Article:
Mostar: A Town Where Only the River Has Running Water

By Bellamy, Christopher | The Independent (London, England), February 5, 1994 | Go to article overview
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Mostar: A Town Where Only the River Has Running Water

Bellamy, Christopher, The Independent (London, England)

IT is reckoned to be the worst place in Bosnia-Herzegovina, apart perhaps from Srebrenica. The UN commander, British Lieutenant-General Sir Michael Rose, visits east Mostar today. His visit will probably mean another let-up in the shelling from the Croatian side, as there was on Tuesday and Wednesday, when the UN commander of all the forces in the former Yugoslavia, General Jean Cot, came here and a prefabricated hospital was delivered by the UN.

Normally east Mostar (a Bosnian army and Muslim enclave straggling 5km along the River Neretva and 2km wide) lives - just - under a fusillade of uncannily accurate sniper fire from increasingly skilled marksmen and, the local command alleges, bombs dropped from Croatian helicopters. General Rose will be interested in those reports. Nato's "Deny Flight" operation is supposed to stop aircraft being used over Bosnia for warlike purposes.

It will be instantly obvious to General Rose why this place, where an estimated 58,000 people have been effectively under siege since May last year, is so lethal. Two thousand, it is believed, have died, mostly civilians. To the south-west, Croat-held Mount Hum overlooks much of the town. The streets are channels for sniper fire. Nothing prepared me for the sheer, terrifying closeness, frequency and precision of the threats when I stumbled out of a Spanish armoured troop carrier. Sarajevo has nothing on the degradation and squalor and total lack of amenities in east Mostar: no water, apart from the River Neretva itself and no power.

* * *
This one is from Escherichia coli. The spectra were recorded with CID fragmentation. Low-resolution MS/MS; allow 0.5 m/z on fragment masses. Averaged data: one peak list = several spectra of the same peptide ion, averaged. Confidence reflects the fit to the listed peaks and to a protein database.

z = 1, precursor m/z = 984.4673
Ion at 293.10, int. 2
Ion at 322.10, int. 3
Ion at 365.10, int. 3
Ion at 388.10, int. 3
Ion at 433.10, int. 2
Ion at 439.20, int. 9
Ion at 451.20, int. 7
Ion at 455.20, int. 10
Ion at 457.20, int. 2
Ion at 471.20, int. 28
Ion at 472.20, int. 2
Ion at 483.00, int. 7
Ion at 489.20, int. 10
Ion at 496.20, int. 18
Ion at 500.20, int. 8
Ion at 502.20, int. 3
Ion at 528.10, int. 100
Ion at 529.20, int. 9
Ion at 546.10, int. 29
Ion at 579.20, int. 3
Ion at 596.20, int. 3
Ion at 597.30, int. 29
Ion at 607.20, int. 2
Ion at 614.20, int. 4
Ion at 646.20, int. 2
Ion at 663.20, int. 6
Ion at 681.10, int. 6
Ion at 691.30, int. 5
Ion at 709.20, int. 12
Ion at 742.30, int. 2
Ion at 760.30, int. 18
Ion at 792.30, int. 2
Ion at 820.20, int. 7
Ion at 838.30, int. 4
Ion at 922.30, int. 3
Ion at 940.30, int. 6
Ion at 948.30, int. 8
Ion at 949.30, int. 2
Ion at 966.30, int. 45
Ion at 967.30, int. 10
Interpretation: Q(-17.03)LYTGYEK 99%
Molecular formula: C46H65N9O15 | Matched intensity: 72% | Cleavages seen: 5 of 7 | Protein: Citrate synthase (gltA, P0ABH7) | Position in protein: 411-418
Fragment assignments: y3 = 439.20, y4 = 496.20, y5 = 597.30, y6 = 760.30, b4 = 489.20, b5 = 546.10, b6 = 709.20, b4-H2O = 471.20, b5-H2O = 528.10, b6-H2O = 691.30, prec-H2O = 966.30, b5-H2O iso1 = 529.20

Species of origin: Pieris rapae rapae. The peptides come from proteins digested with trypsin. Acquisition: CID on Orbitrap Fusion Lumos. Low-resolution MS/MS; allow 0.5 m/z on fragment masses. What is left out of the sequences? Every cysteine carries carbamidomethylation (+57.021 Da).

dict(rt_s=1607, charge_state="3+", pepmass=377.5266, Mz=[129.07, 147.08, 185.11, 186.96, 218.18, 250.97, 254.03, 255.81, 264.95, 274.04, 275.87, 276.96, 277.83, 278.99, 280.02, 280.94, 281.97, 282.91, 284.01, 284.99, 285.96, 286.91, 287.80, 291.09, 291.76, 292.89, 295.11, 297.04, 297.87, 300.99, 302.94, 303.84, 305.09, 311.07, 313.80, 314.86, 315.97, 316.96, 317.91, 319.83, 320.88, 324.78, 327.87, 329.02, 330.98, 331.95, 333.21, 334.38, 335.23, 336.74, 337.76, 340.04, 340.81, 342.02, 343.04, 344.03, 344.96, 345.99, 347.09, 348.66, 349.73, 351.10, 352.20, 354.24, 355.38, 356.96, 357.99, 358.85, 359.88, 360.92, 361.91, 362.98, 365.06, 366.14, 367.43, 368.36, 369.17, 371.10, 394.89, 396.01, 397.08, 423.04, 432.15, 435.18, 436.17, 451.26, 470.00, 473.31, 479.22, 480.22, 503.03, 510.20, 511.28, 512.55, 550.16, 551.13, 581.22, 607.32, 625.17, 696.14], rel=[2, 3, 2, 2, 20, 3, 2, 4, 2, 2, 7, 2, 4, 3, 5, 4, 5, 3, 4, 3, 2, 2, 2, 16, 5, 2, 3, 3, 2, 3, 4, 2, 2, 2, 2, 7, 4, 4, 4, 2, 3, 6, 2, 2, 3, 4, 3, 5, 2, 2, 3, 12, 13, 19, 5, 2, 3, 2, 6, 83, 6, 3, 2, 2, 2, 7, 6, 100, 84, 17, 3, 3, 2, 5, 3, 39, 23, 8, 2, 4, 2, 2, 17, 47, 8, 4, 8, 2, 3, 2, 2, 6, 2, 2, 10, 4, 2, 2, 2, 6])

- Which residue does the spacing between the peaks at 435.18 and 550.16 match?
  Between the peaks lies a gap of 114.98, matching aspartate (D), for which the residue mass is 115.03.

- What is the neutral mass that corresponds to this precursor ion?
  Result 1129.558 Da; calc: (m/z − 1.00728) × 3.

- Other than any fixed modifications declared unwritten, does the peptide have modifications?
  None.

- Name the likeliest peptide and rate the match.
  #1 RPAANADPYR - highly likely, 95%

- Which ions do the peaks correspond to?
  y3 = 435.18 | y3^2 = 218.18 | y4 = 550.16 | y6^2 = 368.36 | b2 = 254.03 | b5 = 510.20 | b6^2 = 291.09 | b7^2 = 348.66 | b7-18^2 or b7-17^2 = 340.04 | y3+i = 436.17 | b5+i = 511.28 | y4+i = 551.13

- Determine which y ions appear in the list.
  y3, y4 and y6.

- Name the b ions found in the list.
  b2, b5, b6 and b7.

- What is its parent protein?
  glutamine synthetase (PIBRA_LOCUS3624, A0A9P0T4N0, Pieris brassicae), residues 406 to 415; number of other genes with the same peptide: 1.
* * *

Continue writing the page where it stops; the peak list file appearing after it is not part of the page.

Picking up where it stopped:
For the first few months of the seven-month war east Mostar received no aid. Now it gets some, but bread and beans make the most boring of diets. You can avoid the snipers by moving carefully; night brings some respite from them. They have night sights, the deputy commander of the Bosnian IV Corps told me, but they are not effective.

If a sniper round hits you, body armour is little help. At over a kilometre, a half-inch calibre sniper round will smash armour or take your head right off. The marksmen are skilled. One man was exposed for three seconds and received a bullet through the neck.

You cannot guarantee avoiding the mortar bombs unless you stay underground. Mercifully, the Yugoslavs were fond of reinforced concrete as a building material. In the middle of east Mostar, you would get the impression that it had a population of 50, not 50,000. People live in cellars or ground-floor rooms, dimly lit, and rarely venture out, except to carry water.

The room I visited, where 35 people live, mostly refugees from the west bank of the city, was Dickensian. The walls were blackened by candle smoke; people sat around in blankets.

The Croats hold most of the west bank, which I saw on Tuesday. It still has many of the traits of a normal city, with people walking about and sitting in cafes.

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